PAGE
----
Sunday, August 20, 2006

Rethnking executions

A colleague takes me to task for my comments on the Gazette's coverage of the Dawson execution. This required me to actually think about what I wanted to say, rather than just mouthing off in grand blogger fashion. So here are the relevant parts of my response to him:

Please understand that much of my reaction to this story was as a citizen and a reader rather than as an editor. As an editor, I understand the arguments Dave Rye made on my blog, and I would have taken that into account if I had been the one making the calls at the Gazette. I would have played the story down some but would have run most of the same stories. Most of those stories are almost obligatory in a case like this: the last meal, the witness to the execution, the recounting of the crime, the protests, etc. I probably even would have run the story about Dawson not giving interviews, but I would have boiled it down and buried it inside. Also (in one other specific example that comes to mind) on the day that the Brits broke up the terrorist plot, I would have played that above Dawson.

In short, as a reader and citizen I probably would have been just as appalled by the Gazette's coverage if I had been directing it. I have no moral objections to the death penalty, but I do object to the wall-to-wall coverage that these cases always seem to generate. Some people say the death penalty deters criminals. I doubt that, and I suspect that the extensive coverage these cases generate actually appeals to a certain sort of sick criminal mind -- the sort that is, in fact, most likely to commit such hideous crimes. If I were to make a case against capital punishment, media coverage of any recent execution would be Exhibit No. 1.

When I say that I really don't care whether a character like Dawson lives or dies, I mean that. I doubt that I read 10 percent of the Gazette's coverage, and I don't think I read any of the stories about legal efforts to stop his execution. I just didn't want to know.

So my real complaint is not that the Gazette abused journalistic discretion. The Gazette did, by and large, what the tenets of daily journalism compelled it to do. It's the tenets of journalism that worry me, both as a reader and a citizen, and I should have made that clearer in my comments.

Not smart

This strikes me as a major screwup by the Tester campaign (thanks, as usual, to Jackie Corr).

Saturday, August 19, 2006

Every child left behind

This Denver Post editorial does a good job of summing up the problems with No Child Left Behind but then draws the odd conclusion that the legislation can be fixed, as if it were a good idea that simply needed tweaking.

Wrong. It was a bad idea whose problems arise from its very nature -- the idea that the federal government in Washington, D.C., can run schools better than the states and cities where schools actually exist. It was bound to fail, it has failed, and it ought to be scrapped.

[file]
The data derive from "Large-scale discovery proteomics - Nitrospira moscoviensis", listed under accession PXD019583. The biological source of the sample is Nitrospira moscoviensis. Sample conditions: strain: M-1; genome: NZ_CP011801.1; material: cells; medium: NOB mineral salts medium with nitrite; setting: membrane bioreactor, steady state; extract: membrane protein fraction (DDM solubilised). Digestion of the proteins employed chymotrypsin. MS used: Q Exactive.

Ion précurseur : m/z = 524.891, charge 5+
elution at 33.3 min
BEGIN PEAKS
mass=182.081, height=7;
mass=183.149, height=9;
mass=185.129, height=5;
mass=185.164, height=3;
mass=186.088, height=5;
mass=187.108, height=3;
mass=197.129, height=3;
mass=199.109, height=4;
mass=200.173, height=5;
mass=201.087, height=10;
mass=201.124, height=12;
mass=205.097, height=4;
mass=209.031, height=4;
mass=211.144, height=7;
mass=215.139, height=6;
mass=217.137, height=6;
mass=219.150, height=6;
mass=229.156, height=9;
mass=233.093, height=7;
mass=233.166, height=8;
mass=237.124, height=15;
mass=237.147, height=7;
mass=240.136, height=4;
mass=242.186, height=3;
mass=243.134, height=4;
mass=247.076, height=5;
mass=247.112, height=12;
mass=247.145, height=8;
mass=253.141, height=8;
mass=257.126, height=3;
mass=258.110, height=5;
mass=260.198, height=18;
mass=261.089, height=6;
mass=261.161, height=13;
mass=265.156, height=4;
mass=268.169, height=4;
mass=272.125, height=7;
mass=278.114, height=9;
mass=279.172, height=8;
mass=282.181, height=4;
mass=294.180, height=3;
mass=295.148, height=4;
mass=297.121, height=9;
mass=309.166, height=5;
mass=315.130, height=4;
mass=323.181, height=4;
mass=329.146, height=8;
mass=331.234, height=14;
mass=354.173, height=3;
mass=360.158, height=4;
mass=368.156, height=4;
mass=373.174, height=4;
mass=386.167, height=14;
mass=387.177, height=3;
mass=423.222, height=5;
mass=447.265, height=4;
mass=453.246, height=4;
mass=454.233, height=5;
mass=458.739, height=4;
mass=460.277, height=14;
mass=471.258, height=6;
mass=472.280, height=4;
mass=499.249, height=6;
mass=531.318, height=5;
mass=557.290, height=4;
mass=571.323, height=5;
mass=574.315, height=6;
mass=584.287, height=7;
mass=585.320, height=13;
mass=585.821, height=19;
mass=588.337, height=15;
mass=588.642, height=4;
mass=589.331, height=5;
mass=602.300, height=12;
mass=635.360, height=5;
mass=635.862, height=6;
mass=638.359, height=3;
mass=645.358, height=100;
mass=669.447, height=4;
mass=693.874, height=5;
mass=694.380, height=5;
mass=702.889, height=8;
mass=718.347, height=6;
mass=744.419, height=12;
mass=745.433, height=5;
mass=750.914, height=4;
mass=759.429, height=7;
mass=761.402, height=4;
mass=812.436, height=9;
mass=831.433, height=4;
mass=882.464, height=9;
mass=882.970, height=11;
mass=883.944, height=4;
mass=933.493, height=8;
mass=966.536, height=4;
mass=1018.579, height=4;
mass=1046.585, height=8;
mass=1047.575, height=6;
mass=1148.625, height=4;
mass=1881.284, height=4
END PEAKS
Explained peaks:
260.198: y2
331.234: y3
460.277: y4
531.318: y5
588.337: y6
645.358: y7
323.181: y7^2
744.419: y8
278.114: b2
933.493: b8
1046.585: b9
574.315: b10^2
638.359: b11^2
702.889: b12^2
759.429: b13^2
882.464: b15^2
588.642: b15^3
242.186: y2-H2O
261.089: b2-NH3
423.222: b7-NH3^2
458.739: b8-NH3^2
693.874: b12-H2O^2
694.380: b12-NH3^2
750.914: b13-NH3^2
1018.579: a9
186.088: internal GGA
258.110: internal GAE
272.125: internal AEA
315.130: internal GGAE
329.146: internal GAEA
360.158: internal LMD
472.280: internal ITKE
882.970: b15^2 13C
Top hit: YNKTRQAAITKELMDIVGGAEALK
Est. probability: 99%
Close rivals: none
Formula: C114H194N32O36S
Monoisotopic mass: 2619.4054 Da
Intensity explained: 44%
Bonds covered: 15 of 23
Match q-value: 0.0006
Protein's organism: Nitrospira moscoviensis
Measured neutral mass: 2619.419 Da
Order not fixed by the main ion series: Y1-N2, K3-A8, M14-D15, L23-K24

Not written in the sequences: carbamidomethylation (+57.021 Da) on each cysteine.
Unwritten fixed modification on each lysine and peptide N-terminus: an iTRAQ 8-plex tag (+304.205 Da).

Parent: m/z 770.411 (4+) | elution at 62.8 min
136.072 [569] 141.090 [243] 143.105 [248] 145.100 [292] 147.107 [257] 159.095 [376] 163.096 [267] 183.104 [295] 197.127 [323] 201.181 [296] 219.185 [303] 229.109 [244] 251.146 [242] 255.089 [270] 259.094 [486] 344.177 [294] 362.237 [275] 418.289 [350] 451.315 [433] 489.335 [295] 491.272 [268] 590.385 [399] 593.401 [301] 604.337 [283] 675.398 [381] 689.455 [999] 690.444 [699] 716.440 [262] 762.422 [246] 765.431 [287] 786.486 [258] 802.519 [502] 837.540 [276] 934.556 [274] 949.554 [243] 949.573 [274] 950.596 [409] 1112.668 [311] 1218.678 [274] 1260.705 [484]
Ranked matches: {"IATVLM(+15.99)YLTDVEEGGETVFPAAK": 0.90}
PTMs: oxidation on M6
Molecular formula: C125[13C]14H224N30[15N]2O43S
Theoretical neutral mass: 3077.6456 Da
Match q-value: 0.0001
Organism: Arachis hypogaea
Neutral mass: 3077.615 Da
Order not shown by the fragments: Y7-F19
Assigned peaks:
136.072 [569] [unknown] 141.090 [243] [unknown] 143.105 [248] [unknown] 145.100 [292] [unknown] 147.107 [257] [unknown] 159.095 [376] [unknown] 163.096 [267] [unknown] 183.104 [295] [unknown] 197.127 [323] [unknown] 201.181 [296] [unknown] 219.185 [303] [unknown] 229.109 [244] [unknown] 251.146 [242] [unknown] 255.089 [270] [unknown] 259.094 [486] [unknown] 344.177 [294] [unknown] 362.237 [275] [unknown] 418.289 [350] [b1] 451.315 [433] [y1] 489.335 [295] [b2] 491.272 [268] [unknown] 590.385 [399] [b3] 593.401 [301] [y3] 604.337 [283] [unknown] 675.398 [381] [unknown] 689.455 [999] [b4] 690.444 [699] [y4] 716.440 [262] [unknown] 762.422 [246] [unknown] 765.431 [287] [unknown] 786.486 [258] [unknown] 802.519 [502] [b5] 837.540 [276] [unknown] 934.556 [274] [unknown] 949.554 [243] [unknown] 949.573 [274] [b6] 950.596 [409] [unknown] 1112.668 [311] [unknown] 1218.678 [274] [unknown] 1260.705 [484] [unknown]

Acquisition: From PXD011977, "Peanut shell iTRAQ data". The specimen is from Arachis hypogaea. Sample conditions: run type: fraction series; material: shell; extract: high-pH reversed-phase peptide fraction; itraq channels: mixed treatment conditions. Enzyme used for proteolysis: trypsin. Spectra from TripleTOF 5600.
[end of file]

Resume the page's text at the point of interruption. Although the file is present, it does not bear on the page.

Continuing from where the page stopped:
Sunday, August 13, 2006

Cold and dead

I guess I have no news sense, but this strikes me as the most overblown story in years.

Somewhere deep inside, I suppose I should care whether David Dawson lives or dies, but the fact is that I don't. He died unrepentant and unmourned. Let him lie.

UPDATE: In comments, Dave Rye makes good points about the newsworthiness of the event, but he doesn't change my assessment. Too much, too often. Where it started to run off the rails for me was with this story. The lead story in the City-State section was that Dawson wasn't giving interviews. That isn't news. That's milking the story.

So long

Congratulations, Wal-Mart shoppers. You bagged another one.

Friday, August 11, 2006

Rack Wars revisited

The latest on the ongoing battle for rack space in Montana is in this week's Outpost. Be sure to read the first reader comment at the bottom (he says, self-servingly).

A few hours after the column came out, I got a phone call from Billings Gazette Publisher Mike Gulledge. I was delivering papers all day, so we haven't connected yet, and I've had time to think about what he might want. I don't get many calls from the Gazette publisher, so I've narrowed it to a few possibilities.

1. He wants to buy a subscription, or perhaps the entire paper.

2. He wants to offer me a job.

3. He wants to congratulate me on another fine issue of The Outpost and wish me continued success in future journalistic endeavors.

4. He wants to offer to join in solidarity in our mutual fight against the evil predator Gannett.

5. He has a complaint about my column.

After thinking it over, I've concluded that 1 through 4 aren't too likely. So I'm expecting 5. Stay tuned.

Thursday's Outpost delivery epiphany

The following 100-percent true live-action scene is presented here precisely as it will be depicted in the soon-to-be-acclaimed upcoming feature motion picture "Burger King Dude."

SCENE: A motorist approaches a Burger King drive-through. On the drive-through menu are a Fish Filet Sandwich and a Big Fish Sandwich. Each sells for $2.69.

MOTORIST (into the drive-through speaker): So what's the difference between a Fish Filet Sandwich and a Big Fish Sandwich?


MOTORIST: In that case, I'll have one.


Monday, August 07, 2006

Hines update

Silly me. I thought T.L. Hines had given up blogging. But he has instead moved to classier digs and will be reading from his new novel at Barnes & Noble at 2 p.m. Saturday. Way to go.

Tuesday, August 01, 2006